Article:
Archive for the Category ◊ Must-see Travel Destinations ◊

Views 30 Nov Wine and Adventures in the Famous Cuyo Region of Argentina!

For those traveling to Argentina, a visit to the Cuyo region is a must. Argentina’s Cuyo region is known as the “wine region”, and it produces approximately 80% of all of the country’s wines. Its diverse scenery and lovely, sunny weather characterizes it from other Argentine regions. The surrounding views of snow-capped mountains perfectly accompany a glass of Merlot and carne asada day or night.

In addition to its world-renowned wines, its landscape is breathtaking. From beautiful, green flat land to the ridged Andes Mountains, this region possesses a diverse countryside giving you the opportunity to plan numerous outdoor activities and excursions. Hike the challenging Aconcagua Mountain, ski the mountain slopes of Las Lenas and Los Penitentes, or finally partake in that paragliding or rafting adventure you have been dreaming about!

Visiting the wineries of Cuyo.

With over 100 bodegas open to tourists in Mendoza alone, most people book an organized tour (a bodega tour). However, renting a bicycle and visiting wineries on your own is also a popular alternative.

Bodega tours are typically done in small groups and consist of visiting various wineries. You will learn about each bodega’s wine making process, partake in wine tastings, and tour the vineyards on foot, horseback, or carriage. Tours can typically be tailored to the interests of the group, and to get you started on your bodega tour, here are three excellent wine making areas of the Cuyo region.

Wine and Adventures in the Famous Cuyo Region of Argentina!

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Views 17 Oct Day Trips from Buenos Aires: Colonia del Sacramento, Uruguay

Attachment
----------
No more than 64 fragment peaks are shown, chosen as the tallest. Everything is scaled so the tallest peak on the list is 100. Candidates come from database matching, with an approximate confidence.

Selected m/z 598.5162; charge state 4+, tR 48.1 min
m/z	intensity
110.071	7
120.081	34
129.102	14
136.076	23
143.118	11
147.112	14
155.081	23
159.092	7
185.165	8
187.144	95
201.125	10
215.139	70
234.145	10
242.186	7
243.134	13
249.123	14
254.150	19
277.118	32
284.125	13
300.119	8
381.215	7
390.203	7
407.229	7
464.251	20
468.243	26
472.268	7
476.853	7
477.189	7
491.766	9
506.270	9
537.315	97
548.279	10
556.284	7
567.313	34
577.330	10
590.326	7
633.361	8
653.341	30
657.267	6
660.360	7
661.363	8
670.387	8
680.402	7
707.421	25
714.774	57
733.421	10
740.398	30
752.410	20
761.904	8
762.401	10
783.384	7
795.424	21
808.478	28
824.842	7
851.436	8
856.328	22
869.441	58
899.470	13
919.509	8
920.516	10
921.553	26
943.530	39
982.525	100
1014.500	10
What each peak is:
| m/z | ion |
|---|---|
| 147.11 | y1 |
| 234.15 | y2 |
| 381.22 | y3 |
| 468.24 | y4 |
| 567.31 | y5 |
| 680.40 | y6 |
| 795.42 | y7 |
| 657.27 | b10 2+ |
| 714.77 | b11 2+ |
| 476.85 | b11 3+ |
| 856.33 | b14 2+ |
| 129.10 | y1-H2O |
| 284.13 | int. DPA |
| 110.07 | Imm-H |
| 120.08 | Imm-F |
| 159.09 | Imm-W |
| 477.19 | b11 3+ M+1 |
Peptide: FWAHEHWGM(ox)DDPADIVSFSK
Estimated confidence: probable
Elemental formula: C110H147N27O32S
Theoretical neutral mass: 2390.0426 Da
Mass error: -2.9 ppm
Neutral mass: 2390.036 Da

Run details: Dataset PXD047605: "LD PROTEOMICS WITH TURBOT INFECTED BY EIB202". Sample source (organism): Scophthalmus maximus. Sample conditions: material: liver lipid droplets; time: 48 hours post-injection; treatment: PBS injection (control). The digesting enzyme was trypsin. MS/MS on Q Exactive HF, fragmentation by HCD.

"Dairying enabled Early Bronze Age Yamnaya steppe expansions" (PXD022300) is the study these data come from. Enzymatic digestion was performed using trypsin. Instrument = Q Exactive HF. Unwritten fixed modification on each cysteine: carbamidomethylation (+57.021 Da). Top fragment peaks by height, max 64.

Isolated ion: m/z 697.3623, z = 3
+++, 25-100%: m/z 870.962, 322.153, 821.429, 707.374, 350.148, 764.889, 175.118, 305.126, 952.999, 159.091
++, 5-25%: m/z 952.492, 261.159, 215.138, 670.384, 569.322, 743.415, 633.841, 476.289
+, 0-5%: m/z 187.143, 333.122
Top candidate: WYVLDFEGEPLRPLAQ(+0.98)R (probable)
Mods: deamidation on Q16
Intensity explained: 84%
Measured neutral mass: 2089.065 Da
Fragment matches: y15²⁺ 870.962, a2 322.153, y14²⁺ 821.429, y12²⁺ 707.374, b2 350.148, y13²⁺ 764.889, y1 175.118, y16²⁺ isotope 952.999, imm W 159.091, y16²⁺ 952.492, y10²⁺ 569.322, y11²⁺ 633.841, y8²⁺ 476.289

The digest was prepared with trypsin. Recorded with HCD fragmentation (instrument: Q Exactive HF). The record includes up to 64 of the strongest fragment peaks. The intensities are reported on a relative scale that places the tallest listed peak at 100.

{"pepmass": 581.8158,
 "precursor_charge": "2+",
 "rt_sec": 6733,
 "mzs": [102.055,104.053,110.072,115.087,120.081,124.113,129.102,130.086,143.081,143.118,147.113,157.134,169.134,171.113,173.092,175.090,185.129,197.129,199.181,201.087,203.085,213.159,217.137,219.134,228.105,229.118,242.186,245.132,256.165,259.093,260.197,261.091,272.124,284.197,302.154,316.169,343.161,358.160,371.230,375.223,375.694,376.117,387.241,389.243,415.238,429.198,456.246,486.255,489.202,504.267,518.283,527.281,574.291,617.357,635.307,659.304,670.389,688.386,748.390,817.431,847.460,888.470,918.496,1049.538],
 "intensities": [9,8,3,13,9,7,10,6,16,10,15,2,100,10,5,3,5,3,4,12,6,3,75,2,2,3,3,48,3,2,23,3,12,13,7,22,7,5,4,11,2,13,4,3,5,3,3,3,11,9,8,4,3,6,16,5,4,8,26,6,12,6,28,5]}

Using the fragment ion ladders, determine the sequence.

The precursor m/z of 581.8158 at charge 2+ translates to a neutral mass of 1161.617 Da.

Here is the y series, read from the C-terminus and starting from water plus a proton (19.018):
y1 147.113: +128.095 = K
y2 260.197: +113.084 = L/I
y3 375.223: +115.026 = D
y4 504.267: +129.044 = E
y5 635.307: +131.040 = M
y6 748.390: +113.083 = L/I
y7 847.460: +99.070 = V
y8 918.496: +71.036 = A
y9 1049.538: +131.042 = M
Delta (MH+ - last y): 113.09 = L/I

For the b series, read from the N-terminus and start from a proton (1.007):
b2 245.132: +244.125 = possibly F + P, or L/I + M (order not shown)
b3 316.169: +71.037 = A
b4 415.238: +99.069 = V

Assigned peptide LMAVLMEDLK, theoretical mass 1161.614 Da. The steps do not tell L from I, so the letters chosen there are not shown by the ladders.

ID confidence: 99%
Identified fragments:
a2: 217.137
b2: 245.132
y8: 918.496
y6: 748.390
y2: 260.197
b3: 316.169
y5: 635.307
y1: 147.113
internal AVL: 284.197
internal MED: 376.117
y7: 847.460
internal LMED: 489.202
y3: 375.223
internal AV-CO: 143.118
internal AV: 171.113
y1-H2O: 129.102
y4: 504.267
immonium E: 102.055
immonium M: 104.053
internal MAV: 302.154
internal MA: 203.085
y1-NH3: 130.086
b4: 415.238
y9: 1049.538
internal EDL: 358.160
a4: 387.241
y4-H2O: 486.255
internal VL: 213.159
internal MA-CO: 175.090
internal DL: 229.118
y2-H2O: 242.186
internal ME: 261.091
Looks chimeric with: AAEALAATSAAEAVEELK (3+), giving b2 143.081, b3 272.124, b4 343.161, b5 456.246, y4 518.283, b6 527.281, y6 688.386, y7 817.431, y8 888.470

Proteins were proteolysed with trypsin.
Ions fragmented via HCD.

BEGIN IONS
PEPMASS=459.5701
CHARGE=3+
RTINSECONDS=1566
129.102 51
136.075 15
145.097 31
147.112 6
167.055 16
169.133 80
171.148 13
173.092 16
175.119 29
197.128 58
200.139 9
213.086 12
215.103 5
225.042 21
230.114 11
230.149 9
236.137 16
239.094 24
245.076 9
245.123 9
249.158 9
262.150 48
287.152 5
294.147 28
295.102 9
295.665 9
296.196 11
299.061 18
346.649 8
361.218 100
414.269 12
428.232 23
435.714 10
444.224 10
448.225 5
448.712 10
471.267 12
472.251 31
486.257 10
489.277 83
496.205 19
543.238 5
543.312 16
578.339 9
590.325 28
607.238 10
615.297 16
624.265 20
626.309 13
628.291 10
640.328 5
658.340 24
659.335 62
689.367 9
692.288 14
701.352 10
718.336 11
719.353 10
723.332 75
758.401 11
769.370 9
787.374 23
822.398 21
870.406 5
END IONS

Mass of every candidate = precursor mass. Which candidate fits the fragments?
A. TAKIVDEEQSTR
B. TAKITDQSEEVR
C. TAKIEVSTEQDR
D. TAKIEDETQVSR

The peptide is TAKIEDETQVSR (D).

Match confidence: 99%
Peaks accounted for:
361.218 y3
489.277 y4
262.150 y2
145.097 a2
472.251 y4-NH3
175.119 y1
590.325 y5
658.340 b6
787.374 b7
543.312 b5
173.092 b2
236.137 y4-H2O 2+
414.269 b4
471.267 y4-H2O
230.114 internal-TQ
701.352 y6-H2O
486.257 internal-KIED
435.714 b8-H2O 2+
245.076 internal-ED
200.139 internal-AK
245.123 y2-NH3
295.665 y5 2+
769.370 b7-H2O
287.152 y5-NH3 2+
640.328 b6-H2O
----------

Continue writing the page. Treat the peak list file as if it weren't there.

A nice day trip option for those that need to renew their tourist visa is to cross the ‘Río de la Plata’ by ferry and visit the city of Colonia – the oldest city in Uruguay!

Founded in 1680 by the Portuguese, the colony of Colonia was heavily contested by the Spanish who settled on the opposite bank of the river at Buenos Aires. Through Colonia, people were able to avoid the strict taxes imposed by the Spanish crown so for years Colonia was an important center for smuggling British goods across the Río de la Plata into the Spanish colonies. It is now an attractive and quiet place with a nice historic center and beaches that are well worth a visit.

Colonia is full of old-fashioned cars and motorcycles, and the ‘Uruguayos’ seem to carry their ‘termo’ and drink ‘mate’ constantly. Although the city transferred hands between the Portuguese and Spanish, Portuguese influence can still be found in several parts of the city, and taking the time to visit these historic sites is a must.

Day Trips from Buenos Aires: Colonia del Sacramento, Uruguay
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Views 14 Abr Arequipa – The White City in Peru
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Arequipa, the second largest city of Peru, is located at an altitude of 2325m on the Western slopes of the Andes mountain chain. It is just 3 hours drive from the coast, and as such has a dry warm climate most of the year.

This beautiful city is called the White City because its old centre is built almost entirely from "Sillar", a white volcanic stone found nearby. The main square, the Plaza de Armas, is considered the most beautiful in Peru.

Arequipa-The White City in Peru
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Views 03 Mar Highlights of Northern Argentina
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After spending over three months in vibrant Buenos Aires, it was time to say goodbye to all the things that made me fall in love with this truly amazing city.  Goodbye to the lovely locals or Porteños that I met, the Plaza Serrano where I drank with friends, the fabulous parrilla barbeque restaurants, the fútbol matches, the beautiful Costanera Avenue where I had a choripan (bread with chorizo sausage) and the Recoleta market where I sat in the sun with a beer on Sundays.  Time went fast; but I was ready for a change.  Next destination: Salta, Northern Argentina.